What is the molecular geometry for NO2, plus or minus?
The molecular geometry of NO2(+) is linear because the central nitrogen atom has 4 valence electrons (positive charge on N), forming a double bond with each of the oxygen atoms. There are only two bond pairs and no lone pairs, resulting in a 180° bond angle and linear geometry.
The molecular geometry of NO2(-) is bent because, the central nitrogen atom has 6 valence electrons (negative charge on N), four of which are used in forming two double bonds with oxygen atoms, and the remaining two form a lone pair. This results in a bent geometry with a bond angle of 115°.
What is the molecular geometry of NCl3?
The molecular geometry of NCl3 is trigonal pyramidal because the central nitrogen atom has 5 valence electrons, 3 of which form bond pairs with chlorine atoms, and the remaining two form a lone pair. A 103° bond angle is formed as a result.
What is the molecular geometry of SF4?
The molecular geometry of SF4 is seesaw-like, as the central sulfur atom has 6 valence electrons, 4 of which form bond pairs with fluorine atoms, and the remaining 2 form a lone pair. The bond angles are 102° and 173°.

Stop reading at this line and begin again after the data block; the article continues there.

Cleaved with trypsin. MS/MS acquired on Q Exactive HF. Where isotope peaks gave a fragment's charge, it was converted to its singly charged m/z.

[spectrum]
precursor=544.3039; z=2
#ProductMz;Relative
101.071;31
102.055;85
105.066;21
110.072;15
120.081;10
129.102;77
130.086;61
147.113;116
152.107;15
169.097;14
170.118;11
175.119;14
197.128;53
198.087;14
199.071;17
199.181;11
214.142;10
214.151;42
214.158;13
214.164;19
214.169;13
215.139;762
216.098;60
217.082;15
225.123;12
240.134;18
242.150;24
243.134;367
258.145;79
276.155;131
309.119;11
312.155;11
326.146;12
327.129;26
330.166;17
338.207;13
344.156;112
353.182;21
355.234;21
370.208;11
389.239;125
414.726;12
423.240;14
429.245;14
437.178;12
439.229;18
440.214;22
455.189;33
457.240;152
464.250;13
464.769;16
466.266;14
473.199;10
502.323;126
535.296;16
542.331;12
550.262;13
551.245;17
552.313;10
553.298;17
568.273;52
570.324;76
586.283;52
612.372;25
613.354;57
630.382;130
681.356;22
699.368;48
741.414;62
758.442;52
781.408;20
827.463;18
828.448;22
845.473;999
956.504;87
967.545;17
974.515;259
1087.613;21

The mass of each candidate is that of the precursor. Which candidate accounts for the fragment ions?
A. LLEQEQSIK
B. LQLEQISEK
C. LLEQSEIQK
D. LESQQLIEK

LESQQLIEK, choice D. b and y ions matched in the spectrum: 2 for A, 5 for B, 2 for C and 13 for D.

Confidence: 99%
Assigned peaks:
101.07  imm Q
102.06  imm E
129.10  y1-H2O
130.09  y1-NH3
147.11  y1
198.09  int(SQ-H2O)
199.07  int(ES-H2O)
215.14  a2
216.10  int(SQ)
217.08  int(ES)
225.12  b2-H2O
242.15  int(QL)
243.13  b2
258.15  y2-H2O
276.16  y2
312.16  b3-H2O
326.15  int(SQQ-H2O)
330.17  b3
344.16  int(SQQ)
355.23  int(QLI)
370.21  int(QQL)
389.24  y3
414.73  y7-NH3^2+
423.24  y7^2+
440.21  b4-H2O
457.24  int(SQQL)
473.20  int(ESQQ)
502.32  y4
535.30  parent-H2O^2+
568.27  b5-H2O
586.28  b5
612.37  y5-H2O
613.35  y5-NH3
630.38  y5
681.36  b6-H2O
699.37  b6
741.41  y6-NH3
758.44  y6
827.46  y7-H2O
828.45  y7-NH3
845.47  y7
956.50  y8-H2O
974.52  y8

What is the difference between shape and geometry?
The shape of a molecule is the structure predicted using only bond pairs around the central atom (Molecular geometry) whereas the geometry of a molecule uses both bond pairs and lone pairs in determining the structure (Electron geometry): but are often used interchangeably, especially when there are no lone pairs.
How is the molecular geometry of O3 determined?
The molecular geometry of Ozone(O3) can be determined by knowing the electron pairs on the central oxygen atom. Having 5 valence electrons (positive formal charge on the central oxygen), the central O atom forms a double bond with one of the terminal O atoms and a single bond with the other terminal O atom. It is also left with a lone pair of electrons (A phenomenon called resonance occurs).
As we know there are two bond pairs and a lone pair on the central O atom, its molecular geometry is bent.
What is the molecular geometry of SiO2?
The molecular geometry of SiO2 is linear since the central silicon atom has 4 valence electrons, which are all used in forming two double bonds with the oxygen atoms. The bond angle is 180°. However, this molecular form of silicon exists rarely and has been produced in an argon matrix.